* What? (Identify the goal)
* So what? (What is their motivation to achieve the goal?)
* What next? (What action will they take?)
This structure is easy to use on the fly, even during a training session where the client needs some motivation or clarity on a problem.
2. You made your client a dependent.
It’s not bizarre for clients to depend too much on their trainer. This is like playing the parent to a reluctant child who needs to be constantly told what to do and resists the process.
You could have been making the training process too focused on one side and much less collaborative than it should ideally be. This can make the client disengaged and resentful, or alternatively, they may identify you as someone who always knows the answers and steps in to solve their problems.
You need to ditch the “I know best” attitude to move away from a parent-child relationship. Julie Starr emphasizes in her book, Brilliant Coaching, the importance of valuing the client’s ability to think for themselves and removing the trainer’s own ego from the relationship.
There are several strategies you can use to step back and make the training process more mutual:
* Suspend any tendency to judge. Ask the client how they feel and what is working for them without giving your opinion, no matter how informed.
* Make it clear that you are really listening to them. Make the client your focus during your discussion and avoid body language that looks as if you are distracted, such as fiddling with notes or your clothing. Say things like, “Go on…” or “Tell me more.”
* Ask the questions that help them move forward. For example, ask when they next intend to train on their own, or what will be the first three steps they take to improve their nutritional profile? Essentially, how will these actions benefit them? This outcome-based thinking can empower your client.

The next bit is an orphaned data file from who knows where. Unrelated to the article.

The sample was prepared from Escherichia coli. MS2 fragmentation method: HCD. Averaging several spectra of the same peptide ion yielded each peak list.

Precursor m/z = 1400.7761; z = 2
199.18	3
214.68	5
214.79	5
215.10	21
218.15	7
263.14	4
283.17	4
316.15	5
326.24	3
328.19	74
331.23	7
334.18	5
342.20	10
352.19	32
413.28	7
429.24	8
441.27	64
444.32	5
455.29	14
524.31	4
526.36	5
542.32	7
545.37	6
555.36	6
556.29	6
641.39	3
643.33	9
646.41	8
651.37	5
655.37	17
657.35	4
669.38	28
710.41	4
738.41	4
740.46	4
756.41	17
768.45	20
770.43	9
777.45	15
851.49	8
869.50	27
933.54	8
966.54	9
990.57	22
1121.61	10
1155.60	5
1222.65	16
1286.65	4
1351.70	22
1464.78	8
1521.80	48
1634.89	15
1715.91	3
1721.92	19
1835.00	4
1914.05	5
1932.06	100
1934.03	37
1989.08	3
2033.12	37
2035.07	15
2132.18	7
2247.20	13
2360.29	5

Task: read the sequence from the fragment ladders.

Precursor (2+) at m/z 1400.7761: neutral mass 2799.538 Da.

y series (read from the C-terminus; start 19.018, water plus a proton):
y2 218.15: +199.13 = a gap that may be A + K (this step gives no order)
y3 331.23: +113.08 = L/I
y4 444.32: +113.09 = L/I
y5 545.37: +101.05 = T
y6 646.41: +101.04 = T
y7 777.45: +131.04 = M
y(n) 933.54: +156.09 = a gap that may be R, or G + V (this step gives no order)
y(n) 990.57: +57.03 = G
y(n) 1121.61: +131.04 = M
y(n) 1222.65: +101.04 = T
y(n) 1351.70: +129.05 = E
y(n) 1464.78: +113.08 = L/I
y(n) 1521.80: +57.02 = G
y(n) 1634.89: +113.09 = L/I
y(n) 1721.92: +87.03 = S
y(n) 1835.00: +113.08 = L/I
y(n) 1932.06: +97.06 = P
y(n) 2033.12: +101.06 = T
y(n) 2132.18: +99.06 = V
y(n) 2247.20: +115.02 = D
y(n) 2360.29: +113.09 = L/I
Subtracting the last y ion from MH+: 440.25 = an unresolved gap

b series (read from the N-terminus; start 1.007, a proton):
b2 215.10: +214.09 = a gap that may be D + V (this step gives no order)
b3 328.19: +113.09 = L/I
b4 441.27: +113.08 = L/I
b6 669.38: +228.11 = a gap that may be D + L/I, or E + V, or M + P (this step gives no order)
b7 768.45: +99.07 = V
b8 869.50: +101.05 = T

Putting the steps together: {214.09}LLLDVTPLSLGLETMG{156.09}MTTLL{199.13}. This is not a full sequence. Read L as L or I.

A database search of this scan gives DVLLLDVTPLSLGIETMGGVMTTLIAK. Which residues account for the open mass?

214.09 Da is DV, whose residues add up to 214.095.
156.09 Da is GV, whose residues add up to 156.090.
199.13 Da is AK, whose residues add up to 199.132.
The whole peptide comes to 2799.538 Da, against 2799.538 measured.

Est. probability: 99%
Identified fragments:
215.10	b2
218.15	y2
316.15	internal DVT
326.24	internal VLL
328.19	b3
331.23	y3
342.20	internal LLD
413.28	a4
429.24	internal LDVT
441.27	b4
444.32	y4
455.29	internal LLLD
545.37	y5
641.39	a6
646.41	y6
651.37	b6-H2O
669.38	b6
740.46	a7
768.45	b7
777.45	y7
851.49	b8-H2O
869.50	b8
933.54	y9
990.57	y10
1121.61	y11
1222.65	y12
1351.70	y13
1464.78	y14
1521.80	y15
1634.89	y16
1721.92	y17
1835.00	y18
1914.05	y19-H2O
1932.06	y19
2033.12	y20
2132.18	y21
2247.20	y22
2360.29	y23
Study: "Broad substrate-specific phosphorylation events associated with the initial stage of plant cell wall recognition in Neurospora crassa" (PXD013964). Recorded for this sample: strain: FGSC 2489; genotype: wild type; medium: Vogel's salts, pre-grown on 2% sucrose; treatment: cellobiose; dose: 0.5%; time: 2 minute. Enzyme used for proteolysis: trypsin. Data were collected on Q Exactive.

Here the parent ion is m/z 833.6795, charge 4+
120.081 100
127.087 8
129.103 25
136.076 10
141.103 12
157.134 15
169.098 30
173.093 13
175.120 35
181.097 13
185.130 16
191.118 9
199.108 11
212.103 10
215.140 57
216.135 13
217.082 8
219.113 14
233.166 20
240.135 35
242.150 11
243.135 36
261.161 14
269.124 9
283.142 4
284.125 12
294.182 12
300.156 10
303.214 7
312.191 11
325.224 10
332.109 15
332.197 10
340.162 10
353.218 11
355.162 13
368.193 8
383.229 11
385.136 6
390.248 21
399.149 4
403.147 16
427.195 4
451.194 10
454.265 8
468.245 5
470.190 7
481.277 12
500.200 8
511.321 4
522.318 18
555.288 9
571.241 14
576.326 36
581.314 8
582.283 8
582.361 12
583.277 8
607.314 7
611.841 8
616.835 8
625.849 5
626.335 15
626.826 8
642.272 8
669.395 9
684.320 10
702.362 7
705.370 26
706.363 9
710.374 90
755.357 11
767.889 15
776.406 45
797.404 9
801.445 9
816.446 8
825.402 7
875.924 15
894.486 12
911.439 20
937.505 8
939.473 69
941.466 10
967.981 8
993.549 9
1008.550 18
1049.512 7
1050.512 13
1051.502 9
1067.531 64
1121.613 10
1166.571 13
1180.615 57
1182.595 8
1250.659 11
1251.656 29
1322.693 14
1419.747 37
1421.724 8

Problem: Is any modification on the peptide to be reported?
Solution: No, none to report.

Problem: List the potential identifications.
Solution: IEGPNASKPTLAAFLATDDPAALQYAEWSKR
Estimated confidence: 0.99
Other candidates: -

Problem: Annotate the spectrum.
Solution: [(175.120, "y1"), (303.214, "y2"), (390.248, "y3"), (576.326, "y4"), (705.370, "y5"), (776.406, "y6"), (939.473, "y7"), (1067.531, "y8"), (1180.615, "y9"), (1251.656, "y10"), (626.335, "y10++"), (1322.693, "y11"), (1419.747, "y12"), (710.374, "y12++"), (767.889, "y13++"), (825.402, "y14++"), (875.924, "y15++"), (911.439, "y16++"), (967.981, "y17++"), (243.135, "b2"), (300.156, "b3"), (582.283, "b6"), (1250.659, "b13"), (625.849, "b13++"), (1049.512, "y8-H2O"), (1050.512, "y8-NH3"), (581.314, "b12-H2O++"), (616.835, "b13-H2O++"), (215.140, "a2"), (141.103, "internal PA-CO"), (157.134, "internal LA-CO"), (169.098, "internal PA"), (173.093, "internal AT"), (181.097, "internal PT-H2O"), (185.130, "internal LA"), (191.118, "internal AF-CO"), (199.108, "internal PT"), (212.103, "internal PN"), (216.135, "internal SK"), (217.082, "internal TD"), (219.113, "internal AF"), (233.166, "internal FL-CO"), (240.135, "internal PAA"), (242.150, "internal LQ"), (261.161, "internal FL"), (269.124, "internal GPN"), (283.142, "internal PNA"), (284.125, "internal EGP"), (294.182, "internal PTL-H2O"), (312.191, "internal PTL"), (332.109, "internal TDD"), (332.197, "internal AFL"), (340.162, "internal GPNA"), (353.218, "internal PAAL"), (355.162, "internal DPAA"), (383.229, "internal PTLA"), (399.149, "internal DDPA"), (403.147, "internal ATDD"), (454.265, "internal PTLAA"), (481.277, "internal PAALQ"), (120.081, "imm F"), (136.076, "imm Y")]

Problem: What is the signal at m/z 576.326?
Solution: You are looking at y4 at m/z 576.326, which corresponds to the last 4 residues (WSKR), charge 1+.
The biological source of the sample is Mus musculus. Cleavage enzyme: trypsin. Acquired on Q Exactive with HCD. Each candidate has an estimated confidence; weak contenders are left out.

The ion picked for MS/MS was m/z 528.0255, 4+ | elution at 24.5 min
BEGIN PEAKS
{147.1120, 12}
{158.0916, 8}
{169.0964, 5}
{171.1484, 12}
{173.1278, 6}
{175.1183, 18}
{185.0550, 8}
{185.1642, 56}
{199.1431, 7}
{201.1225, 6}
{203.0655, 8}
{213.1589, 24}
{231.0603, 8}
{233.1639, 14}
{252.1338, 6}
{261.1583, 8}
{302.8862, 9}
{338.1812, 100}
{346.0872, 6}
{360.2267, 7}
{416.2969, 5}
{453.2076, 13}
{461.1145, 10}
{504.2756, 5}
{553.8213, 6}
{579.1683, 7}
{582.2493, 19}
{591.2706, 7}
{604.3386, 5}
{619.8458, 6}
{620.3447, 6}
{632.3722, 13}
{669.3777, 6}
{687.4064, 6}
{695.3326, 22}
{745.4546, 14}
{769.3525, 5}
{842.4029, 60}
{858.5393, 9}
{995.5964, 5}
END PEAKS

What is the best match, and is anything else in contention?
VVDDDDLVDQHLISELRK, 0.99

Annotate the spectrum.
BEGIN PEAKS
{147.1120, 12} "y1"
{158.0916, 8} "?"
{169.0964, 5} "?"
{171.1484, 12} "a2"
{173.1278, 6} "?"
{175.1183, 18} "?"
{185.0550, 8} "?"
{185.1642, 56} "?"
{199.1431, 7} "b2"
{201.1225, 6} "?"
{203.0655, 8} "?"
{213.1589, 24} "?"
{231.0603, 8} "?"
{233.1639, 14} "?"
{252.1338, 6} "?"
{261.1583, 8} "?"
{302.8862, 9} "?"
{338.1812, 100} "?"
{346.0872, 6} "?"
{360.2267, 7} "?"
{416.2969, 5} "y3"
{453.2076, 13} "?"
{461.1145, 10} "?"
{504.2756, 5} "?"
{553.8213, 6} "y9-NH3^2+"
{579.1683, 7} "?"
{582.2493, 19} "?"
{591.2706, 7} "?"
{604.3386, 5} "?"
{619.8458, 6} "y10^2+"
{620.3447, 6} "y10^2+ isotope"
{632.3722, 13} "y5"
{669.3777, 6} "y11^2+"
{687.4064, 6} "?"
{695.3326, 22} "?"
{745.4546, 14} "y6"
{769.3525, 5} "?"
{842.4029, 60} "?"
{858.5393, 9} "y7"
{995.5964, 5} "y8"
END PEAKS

* Resist the temptation to step in with an answer. Don’t “rescue” the client. Give them time to think for themselves and offer a solution to their own problem.
As Rogers sums it up,
“Knowing when to press and when to hold back is a matter of the finest and most split-second judgement.”
Your intervention could actually be holding your client back and keeping them in a dependent role.
3. You are colluding with your client.
I usually start a session by asking my client how the week has gone since I last saw them. Getting an evasive answer that needs probing or an outright admission that the client completely fell off requires challenging them on their behavior and finding out what caused it.
“Most coaching will involve some kind of confrontation from time to time. If you never confront clients, then you need to ask if you are colluding,” says Rogers.
Do not establish a pattern where the client admits to non-compliance and you shrug it off to avoid confrontation. Dodging conflict like this will lead to a very upset individual when you finally lose patience and call him or her out. If you are an employee at a gym, you would not expect to wait until your annual appraisal to suddenly hear that you are not performing as required. Manage your client in the same way: make feedback timely and deal with problems as soon as they arise.
Get used to challenging your clients tactfully from the start, using coaching questions that get to the heart of the issue:
* What do they feel got in their way this time?
* How do they feel about what happened?
* What do they feel able to change?
* What would be their first step to make sure the problem doesn’t recur?
* When would they take that step?
Challenging in a way that helps the client solve their own problem establishes a healthier pattern of client accountability and avoids the previously mentioned parent-child dynamic.
One word of caution here: try to avoid starting a question with why. This can sound accusatory and put the client on the defensive, so stick to what, when, and how to prompt them to reflect.
Inevitably, challenging a client sometimes leads to tears or a defensive attitude, which can make for an uncomfortable hour of training. However, while the initial reaction to a challenge can be unpleasant, I often receive an email within 24 hours explaining that my coaching was helpful and encouraged the client to buck up and get back on track. As Starr reminds us,
“Coaching is not by definition ‘nice’ or ‘soft’ – it can actually be very challenging.”
It is a very effective influencing tool when used tactfully and in a timely way with your clients, and offers many ways which to help achieve client adherence to your expert programming.